On the surface, the three "rights" of Woman could seem like sexist drivel. Until you realize that Robert Burns is speaking about human rights.

The first right, Protection, is "freedom from fear", a right which Robert Burns espouses for men, women, and animals. Because rights bring corresponding responsibilities, those with more power and privilege, such as men, have a duty to protect the lesser fortunate. Burns always had compassion for the downtrodden and this extended to the duty of humans to respect all.

The second right, Decorum, is human respect. The kind of respect Burns failed to receive from the upper social classes. And then Louisa shows a variety of emotions on the past "Man’s Inhumanity to Woman" but is quick to assert-present company excepted. She praises the modern men who treat women in a civilized manner.

The third right, Admiration, has to do with self-esteem. Even kings, who have everything, still want to be liked. It is a normal, human need, for both men and women. But again, Fontenelle has a chance to emote "smiles, glances, sighs, tears, fits, flirtations, airs" and show the scope of her acting.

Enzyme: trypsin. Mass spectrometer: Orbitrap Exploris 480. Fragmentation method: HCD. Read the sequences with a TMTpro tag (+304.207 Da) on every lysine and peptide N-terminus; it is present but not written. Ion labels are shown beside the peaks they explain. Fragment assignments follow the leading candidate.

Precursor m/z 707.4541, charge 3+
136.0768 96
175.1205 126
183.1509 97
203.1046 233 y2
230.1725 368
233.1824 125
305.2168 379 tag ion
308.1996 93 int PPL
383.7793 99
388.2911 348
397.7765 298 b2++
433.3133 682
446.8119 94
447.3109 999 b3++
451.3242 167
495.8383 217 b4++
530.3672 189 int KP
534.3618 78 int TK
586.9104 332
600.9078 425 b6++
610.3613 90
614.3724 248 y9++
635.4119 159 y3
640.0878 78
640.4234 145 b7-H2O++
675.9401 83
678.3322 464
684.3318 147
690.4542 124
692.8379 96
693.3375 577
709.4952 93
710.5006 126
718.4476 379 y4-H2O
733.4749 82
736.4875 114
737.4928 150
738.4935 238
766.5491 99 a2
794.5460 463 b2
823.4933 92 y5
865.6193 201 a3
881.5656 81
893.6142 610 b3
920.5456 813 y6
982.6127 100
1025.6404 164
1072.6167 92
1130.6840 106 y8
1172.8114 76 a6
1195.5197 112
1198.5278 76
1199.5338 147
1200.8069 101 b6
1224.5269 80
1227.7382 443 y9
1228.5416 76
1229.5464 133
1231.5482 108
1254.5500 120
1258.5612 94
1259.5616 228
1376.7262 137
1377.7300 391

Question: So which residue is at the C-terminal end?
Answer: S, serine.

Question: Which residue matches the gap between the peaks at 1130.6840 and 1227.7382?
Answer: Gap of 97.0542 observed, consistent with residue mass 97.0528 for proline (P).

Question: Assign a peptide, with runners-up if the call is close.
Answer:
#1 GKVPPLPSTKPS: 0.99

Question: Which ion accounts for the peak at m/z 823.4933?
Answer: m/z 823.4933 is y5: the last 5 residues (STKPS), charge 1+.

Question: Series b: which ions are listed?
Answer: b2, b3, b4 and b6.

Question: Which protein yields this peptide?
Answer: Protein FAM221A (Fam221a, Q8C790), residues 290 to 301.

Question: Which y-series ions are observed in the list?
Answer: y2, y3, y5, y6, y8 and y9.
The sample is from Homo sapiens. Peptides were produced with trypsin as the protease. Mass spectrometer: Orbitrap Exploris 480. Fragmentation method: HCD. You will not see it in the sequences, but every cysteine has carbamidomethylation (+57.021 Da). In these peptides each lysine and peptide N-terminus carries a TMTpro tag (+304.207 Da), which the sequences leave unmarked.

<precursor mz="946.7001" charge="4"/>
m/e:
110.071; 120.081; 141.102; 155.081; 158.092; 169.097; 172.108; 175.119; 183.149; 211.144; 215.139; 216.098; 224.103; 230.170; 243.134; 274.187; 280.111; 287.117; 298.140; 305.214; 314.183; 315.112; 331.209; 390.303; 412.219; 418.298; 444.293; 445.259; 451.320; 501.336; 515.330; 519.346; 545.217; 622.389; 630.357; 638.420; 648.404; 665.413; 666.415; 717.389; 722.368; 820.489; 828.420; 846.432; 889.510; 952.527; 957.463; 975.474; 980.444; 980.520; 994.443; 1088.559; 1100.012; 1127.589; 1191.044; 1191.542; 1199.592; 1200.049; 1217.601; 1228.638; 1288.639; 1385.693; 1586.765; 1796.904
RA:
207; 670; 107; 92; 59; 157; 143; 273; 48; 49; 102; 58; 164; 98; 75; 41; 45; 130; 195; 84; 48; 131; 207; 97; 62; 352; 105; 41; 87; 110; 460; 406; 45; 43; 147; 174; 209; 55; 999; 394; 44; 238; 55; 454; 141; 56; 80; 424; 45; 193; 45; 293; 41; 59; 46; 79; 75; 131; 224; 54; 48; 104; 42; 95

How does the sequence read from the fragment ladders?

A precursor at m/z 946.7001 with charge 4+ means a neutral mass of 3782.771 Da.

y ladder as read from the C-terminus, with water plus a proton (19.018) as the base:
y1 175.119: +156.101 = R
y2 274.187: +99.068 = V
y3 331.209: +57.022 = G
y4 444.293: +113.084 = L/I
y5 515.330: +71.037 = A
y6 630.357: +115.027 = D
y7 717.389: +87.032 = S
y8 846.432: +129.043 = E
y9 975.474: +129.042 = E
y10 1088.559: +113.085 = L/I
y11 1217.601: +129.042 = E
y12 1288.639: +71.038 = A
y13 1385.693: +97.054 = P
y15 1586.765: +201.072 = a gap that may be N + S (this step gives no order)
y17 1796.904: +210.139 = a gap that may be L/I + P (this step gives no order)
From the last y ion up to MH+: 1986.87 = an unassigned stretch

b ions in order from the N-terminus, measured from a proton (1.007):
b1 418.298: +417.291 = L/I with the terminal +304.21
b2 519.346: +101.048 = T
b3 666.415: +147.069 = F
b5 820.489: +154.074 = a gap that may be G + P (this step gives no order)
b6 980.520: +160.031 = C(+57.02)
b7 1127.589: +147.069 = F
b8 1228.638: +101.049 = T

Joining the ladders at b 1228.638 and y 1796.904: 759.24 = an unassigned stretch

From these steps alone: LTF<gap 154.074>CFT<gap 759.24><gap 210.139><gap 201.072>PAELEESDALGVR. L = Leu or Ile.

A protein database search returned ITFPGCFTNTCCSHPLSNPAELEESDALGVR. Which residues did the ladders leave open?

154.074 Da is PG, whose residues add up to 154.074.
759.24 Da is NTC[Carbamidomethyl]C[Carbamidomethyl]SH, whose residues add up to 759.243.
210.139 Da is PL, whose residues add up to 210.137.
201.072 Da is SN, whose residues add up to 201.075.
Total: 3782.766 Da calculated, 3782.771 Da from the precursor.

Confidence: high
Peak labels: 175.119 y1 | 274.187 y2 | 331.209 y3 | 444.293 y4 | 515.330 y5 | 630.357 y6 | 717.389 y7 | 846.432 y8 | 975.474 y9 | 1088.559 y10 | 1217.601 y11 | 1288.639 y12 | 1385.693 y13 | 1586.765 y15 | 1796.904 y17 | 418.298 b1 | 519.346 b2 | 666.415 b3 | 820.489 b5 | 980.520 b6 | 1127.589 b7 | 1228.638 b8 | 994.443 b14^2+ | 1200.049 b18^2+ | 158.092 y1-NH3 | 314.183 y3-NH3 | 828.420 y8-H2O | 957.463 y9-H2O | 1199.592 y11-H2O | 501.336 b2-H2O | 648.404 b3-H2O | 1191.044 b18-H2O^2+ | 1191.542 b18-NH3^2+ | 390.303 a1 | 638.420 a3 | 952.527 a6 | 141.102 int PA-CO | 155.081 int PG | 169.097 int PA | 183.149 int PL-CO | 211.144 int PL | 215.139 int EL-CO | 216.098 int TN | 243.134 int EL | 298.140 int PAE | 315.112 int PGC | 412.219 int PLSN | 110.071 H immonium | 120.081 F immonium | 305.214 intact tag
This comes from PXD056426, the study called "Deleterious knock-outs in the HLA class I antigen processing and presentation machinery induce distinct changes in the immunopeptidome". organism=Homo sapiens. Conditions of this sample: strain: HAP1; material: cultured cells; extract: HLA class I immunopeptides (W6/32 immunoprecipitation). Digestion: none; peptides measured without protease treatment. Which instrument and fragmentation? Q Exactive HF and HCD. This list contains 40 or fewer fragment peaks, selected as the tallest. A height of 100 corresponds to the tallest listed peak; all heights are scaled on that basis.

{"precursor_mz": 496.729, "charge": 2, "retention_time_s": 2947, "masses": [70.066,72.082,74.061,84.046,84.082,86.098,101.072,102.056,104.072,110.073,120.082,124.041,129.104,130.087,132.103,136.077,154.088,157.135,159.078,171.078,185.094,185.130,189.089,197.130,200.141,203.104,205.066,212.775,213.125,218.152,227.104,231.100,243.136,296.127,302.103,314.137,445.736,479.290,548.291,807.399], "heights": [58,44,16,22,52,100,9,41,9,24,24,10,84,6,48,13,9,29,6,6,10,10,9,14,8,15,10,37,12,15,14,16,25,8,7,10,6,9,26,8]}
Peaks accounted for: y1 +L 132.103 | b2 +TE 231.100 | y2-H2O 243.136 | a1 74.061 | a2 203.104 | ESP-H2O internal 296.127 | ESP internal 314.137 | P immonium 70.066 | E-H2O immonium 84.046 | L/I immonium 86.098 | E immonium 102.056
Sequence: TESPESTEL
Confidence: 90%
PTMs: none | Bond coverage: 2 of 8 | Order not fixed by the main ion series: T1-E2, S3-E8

Then a seemingly innocuous end brings another shock the dreaded words "Ah! Ca Ira." Music has always been a powerful form of protest and social change for the poor and oppressed. One does not need money to hear and learn a song. The sheet music can be suppressed but the tune can not. One does not have to be literate to read words or music in order to learn a song. And verses can be added and spread beyond the scope of the government’s power. Music can stir the blood in primal shorthand, thus, national anthems promote patriotism and bagpipes can be banned because they foment revolution.